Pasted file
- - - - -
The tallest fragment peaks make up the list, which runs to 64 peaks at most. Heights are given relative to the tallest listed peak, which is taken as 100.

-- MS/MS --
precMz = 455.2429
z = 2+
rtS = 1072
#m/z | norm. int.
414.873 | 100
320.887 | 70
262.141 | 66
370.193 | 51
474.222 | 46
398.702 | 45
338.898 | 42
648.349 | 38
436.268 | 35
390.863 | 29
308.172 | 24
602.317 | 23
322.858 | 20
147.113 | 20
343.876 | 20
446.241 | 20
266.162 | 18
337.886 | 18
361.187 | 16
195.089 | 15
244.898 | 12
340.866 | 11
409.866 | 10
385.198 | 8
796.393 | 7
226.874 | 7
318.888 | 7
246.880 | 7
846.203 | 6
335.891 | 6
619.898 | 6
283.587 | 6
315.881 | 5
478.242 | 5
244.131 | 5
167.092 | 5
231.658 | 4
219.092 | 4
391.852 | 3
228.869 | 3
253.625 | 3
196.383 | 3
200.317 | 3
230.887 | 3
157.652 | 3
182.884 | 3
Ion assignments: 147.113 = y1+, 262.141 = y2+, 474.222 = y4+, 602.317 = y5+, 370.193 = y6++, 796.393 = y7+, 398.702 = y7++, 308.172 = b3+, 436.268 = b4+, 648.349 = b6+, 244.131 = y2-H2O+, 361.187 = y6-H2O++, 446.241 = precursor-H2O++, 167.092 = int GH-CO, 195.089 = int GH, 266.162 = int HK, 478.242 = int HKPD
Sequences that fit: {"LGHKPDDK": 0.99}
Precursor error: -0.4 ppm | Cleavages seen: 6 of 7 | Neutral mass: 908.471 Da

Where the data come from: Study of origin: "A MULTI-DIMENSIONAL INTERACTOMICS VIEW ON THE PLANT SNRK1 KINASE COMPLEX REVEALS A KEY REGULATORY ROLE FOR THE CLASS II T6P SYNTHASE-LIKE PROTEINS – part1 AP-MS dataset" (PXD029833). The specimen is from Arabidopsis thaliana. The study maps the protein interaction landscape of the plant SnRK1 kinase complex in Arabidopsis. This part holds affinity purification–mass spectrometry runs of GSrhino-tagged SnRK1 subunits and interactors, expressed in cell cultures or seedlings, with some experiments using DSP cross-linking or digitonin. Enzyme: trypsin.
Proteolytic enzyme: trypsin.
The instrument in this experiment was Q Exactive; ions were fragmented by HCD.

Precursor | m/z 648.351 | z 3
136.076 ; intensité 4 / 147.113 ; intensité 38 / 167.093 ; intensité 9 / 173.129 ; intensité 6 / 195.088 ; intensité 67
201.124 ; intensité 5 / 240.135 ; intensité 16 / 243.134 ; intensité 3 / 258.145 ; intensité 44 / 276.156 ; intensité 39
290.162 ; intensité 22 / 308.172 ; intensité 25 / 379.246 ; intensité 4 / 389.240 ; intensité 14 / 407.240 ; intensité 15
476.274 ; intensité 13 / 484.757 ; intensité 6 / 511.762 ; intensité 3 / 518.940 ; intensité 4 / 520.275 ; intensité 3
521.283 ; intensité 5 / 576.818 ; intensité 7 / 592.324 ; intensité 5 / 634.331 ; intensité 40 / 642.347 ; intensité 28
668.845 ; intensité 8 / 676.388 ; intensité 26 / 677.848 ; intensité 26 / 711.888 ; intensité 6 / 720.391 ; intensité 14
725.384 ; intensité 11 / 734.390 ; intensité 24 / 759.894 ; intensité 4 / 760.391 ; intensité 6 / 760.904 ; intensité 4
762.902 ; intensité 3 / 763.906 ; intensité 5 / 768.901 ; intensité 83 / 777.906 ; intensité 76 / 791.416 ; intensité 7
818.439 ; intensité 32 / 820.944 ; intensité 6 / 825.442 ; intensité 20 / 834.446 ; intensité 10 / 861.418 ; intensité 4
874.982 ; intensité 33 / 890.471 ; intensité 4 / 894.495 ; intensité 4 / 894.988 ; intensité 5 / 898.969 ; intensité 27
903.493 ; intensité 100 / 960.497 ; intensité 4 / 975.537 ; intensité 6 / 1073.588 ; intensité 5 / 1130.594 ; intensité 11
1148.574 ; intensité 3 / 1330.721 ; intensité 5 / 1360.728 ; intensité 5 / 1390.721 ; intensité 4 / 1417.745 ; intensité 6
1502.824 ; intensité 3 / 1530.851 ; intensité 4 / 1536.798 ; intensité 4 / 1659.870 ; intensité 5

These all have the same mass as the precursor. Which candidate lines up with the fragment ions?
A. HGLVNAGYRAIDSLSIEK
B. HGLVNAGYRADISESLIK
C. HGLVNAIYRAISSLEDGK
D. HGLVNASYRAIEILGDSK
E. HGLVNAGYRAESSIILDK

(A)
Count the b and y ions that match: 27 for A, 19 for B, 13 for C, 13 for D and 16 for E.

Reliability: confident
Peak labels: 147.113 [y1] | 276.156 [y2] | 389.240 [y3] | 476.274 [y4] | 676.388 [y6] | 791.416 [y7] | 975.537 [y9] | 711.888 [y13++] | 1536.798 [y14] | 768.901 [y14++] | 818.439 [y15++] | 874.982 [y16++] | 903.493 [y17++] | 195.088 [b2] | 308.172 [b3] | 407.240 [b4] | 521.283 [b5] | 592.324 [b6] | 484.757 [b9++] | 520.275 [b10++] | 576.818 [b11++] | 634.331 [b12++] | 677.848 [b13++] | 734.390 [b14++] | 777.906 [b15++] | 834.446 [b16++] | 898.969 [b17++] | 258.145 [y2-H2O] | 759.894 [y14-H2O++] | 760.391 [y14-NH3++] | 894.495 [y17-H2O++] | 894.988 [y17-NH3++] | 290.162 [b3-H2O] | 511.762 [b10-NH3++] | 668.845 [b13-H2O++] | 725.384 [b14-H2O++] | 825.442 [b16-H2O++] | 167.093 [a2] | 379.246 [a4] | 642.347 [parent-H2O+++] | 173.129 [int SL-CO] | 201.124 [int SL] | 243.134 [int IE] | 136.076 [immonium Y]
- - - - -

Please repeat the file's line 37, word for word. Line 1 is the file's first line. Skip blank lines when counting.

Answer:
619.898 | 6